Moon Ownership: Buy Me to the Moon

If you can buy house in the metaverse, why not on the moon? The celestial body has hosted visitors, plays an important role in the geopolitics of the earth, and may be home to countless mineral treasures. Traffic jams, collisions and debris all indicate that outer space is facing some of the problems that planet earth is facing. High time, the Adam Smith Institute neo-liberal calculation, to consider privatization.

To put it mildly, this is a long shot. As everything stands, the moon – like other celestial bodies – cannot be usurped by any sovereign or militia; according to the Outer Space Treaty, it is the “province of all mankind”. Changing that will require international consensus and a sizable change of mind for a world that is grappling with earthly borders and reimagining globalization.

An informative image comparing the diameter, surface area, and distance of the Moon and Earth

Almost every country has ambitions for the moon but big forces come from the US, Russia and China, a nasty set of opponents at the best of times. Increasingly, space is in the sights of individuals amassing the world’s wealth: Elon Musk, Amazon’s Jeff Bezos and Virgin founder Richard Branson, among others. That suggests a shift in motives, from national pride to financial incentives. The global space economy was worth around £270 billion in 2019 and is expected to nearly double to £490 billion by the end of the decade.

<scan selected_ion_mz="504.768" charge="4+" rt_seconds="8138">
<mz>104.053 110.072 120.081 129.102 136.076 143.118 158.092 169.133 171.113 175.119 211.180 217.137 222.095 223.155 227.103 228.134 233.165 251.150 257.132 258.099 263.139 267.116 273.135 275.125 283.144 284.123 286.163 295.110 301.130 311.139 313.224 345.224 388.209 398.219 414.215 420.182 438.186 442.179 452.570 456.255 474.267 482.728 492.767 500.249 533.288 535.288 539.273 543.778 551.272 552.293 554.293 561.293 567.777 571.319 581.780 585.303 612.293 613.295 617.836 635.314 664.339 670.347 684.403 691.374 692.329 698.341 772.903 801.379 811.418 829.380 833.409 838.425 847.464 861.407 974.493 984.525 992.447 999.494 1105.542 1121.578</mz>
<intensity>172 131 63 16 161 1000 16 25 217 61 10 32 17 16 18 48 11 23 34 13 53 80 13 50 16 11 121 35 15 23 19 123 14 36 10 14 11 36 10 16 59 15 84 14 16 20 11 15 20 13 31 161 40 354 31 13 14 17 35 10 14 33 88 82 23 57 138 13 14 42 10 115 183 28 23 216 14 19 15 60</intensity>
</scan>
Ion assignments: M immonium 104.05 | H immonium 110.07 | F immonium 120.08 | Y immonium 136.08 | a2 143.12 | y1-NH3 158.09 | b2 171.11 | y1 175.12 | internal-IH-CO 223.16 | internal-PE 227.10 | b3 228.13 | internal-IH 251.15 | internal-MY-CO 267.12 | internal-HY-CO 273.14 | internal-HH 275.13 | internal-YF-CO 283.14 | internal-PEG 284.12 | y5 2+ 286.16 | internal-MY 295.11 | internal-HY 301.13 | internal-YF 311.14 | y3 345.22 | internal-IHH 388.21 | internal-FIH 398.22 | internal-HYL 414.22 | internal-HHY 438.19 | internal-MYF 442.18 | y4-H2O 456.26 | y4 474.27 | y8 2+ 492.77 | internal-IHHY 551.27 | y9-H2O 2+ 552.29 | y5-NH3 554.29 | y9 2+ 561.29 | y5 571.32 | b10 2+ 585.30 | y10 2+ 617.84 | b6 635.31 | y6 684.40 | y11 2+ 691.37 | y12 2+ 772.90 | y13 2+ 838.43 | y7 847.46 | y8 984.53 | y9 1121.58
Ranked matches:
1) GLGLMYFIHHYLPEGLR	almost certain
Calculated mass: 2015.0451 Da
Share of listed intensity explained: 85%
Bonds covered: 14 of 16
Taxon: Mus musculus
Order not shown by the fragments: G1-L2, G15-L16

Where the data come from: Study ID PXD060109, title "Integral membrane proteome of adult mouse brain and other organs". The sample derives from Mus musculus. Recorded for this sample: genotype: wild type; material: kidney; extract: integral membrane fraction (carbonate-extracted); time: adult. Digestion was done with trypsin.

Column chart showing the growing space economy by showing billions of dollars in global revenue from 2009 to 2020

There will also be losers, from an engraving district allotted with parcels to modern equivalents of 16th-century colonists. Imagine a sovereign nation controlling more than one line gas pipes but also the whole communication. England estimated Blocking access to global positioning satellite systems for just five days could cost the country £5.2 billion. It should also be considered that the leading trio have vastly different opinions on both property and human rights.

Rebecca Lowe, the author of the paper, proposes to solve this problem with temporary and conditional ownership of the plots. Owners, like long-term tenants, cannot pass on their parcels of land from generation to generation.

Since it is not possible to pay the rent for the man on the moon, a charity will take the money and redistribute it to areas of common interest such as conservation, such as scientific endeavors.

A lot of reviewers see this as moon blocks being sold locally fromagerie. But it is precisely because humanity has created such an earth-engraved hash function that this is a debate worth starting.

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